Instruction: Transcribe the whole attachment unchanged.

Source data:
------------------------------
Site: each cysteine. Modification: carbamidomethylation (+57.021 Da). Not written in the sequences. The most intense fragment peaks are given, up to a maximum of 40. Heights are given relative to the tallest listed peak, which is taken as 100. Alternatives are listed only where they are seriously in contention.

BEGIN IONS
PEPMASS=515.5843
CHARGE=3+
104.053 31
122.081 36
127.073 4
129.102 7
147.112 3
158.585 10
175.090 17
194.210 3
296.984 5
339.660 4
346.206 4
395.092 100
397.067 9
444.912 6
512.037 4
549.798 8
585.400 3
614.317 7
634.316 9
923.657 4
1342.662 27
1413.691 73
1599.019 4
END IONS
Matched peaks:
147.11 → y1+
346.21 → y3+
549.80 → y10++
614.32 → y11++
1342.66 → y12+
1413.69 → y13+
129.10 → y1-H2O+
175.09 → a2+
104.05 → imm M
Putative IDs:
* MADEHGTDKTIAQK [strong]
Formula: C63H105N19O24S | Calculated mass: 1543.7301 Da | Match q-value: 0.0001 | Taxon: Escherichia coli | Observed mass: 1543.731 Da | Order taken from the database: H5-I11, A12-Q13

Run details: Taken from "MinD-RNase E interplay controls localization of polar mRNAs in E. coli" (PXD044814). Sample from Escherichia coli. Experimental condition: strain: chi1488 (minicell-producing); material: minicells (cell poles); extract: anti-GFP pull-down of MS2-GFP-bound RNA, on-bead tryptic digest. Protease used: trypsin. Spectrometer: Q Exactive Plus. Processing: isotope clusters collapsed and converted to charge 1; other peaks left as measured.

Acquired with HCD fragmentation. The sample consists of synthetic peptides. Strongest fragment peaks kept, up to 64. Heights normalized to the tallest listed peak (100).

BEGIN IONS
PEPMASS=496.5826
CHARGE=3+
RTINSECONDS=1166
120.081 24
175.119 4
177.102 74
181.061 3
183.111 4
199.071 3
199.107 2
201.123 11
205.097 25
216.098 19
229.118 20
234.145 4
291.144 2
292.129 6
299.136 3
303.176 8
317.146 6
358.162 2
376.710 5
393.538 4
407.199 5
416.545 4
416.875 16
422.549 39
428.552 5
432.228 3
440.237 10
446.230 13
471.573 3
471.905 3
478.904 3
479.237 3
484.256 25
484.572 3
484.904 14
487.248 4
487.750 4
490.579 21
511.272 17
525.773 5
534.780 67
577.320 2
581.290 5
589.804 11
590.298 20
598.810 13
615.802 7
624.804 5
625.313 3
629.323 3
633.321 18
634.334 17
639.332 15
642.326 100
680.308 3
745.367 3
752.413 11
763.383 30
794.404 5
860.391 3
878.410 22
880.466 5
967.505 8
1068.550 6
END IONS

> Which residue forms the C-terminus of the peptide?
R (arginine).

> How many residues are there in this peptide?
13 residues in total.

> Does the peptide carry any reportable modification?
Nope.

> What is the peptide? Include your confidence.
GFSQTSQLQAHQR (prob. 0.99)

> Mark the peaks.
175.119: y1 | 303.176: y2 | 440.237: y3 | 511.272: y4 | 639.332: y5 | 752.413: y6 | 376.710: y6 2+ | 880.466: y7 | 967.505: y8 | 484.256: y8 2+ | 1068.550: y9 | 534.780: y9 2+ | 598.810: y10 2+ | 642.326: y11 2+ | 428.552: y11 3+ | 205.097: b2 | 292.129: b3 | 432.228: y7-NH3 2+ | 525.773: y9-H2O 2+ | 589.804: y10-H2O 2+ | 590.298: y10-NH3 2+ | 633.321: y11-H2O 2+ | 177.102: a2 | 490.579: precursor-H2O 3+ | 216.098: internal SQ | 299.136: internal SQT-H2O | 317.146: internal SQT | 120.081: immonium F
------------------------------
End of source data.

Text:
Site: each cysteine. Modification: carbamidomethylation (+57.021 Da). Not written in the sequences. The most intense fragment peaks are given, up to a maximum of 40. Heights are given relative to the tallest listed peak, which is taken as 100. Alternatives are listed only where they are seriously in contention.

BEGIN IONS
PEPMASS=515.5843
CHARGE=3+
104.053 31
122.081 36
127.073 4
129.102 7
147.112 3
158.585 10
175.090 17
194.210 3
296.984 5
339.660 4
346.206 4
395.092 100
397.067 9
444.912 6
512.037 4
549.798 8
585.400 3
614.317 7
634.316 9
923.657 4
1342.662 27
1413.691 73
1599.019 4
END IONS
Matched peaks:
147.11 → y1+
346.21 → y3+
549.80 → y10++
614.32 → y11++
1342.66 → y12+
1413.69 → y13+
129.10 → y1-H2O+
175.09 → a2+
104.05 → imm M
Putative IDs:
* MADEHGTDKTIAQK [strong]
Formula: C63H105N19O24S | Calculated mass: 1543.7301 Da | Match q-value: 0.0001 | Taxon: Escherichia coli | Observed mass: 1543.731 Da | Order taken from the database: H5-I11, A12-Q13

Run details: Taken from "MinD-RNase E interplay controls localization of polar mRNAs in E. coli" (PXD044814). Sample from Escherichia coli. Experimental condition: strain: chi1488 (minicell-producing); material: minicells (cell poles); extract: anti-GFP pull-down of MS2-GFP-bound RNA, on-bead tryptic digest. Protease used: trypsin. Spectrometer: Q Exactive Plus. Processing: isotope clusters collapsed and converted to charge 1; other peaks left as measured.

Acquired with HCD fragmentation. The sample consists of synthetic peptides. Strongest fragment peaks kept, up to 64. Heights normalized to the tallest listed peak (100).

BEGIN IONS
PEPMASS=496.5826
CHARGE=3+
RTINSECONDS=1166
120.081 24
175.119 4
177.102 74
181.061 3
183.111 4
199.071 3
199.107 2
201.123 11
205.097 25
216.098 19
229.118 20
234.145 4
291.144 2
292.129 6
299.136 3
303.176 8
317.146 6
358.162 2
376.710 5
393.538 4
407.199 5
416.545 4
416.875 16
422.549 39
428.552 5
432.228 3
440.237 10
446.230 13
471.573 3
471.905 3
478.904 3
479.237 3
484.256 25
484.572 3
484.904 14
487.248 4
487.750 4
490.579 21
511.272 17
525.773 5
534.780 67
577.320 2
581.290 5
589.804 11
590.298 20
598.810 13
615.802 7
624.804 5
625.313 3
629.323 3
633.321 18
634.334 17
639.332 15
642.326 100
680.308 3
745.367 3
752.413 11
763.383 30
794.404 5
860.391 3
878.410 22
880.466 5
967.505 8
1068.550 6
END IONS

> Which residue forms the C-terminus of the peptide?
R (arginine).

> How many residues are there in this peptide?
13 residues in total.

> Does the peptide carry any reportable modification?
Nope.

> What is the peptide? Include your confidence.
GFSQTSQLQAHQR (prob. 0.99)

> Mark the peaks.
175.119: y1 | 303.176: y2 | 440.237: y3 | 511.272: y4 | 639.332: y5 | 752.413: y6 | 376.710: y6 2+ | 880.466: y7 | 967.505: y8 | 484.256: y8 2+ | 1068.550: y9 | 534.780: y9 2+ | 598.810: y10 2+ | 642.326: y11 2+ | 428.552: y11 3+ | 205.097: b2 | 292.129: b3 | 432.228: y7-NH3 2+ | 525.773: y9-H2O 2+ | 589.804: y10-H2O 2+ | 590.298: y10-NH3 2+ | 633.321: y11-H2O 2+ | 177.102: a2 | 490.579: precursor-H2O 3+ | 216.098: internal SQ | 299.136: internal SQT-H2O | 317.146: internal SQT | 120.081: immonium F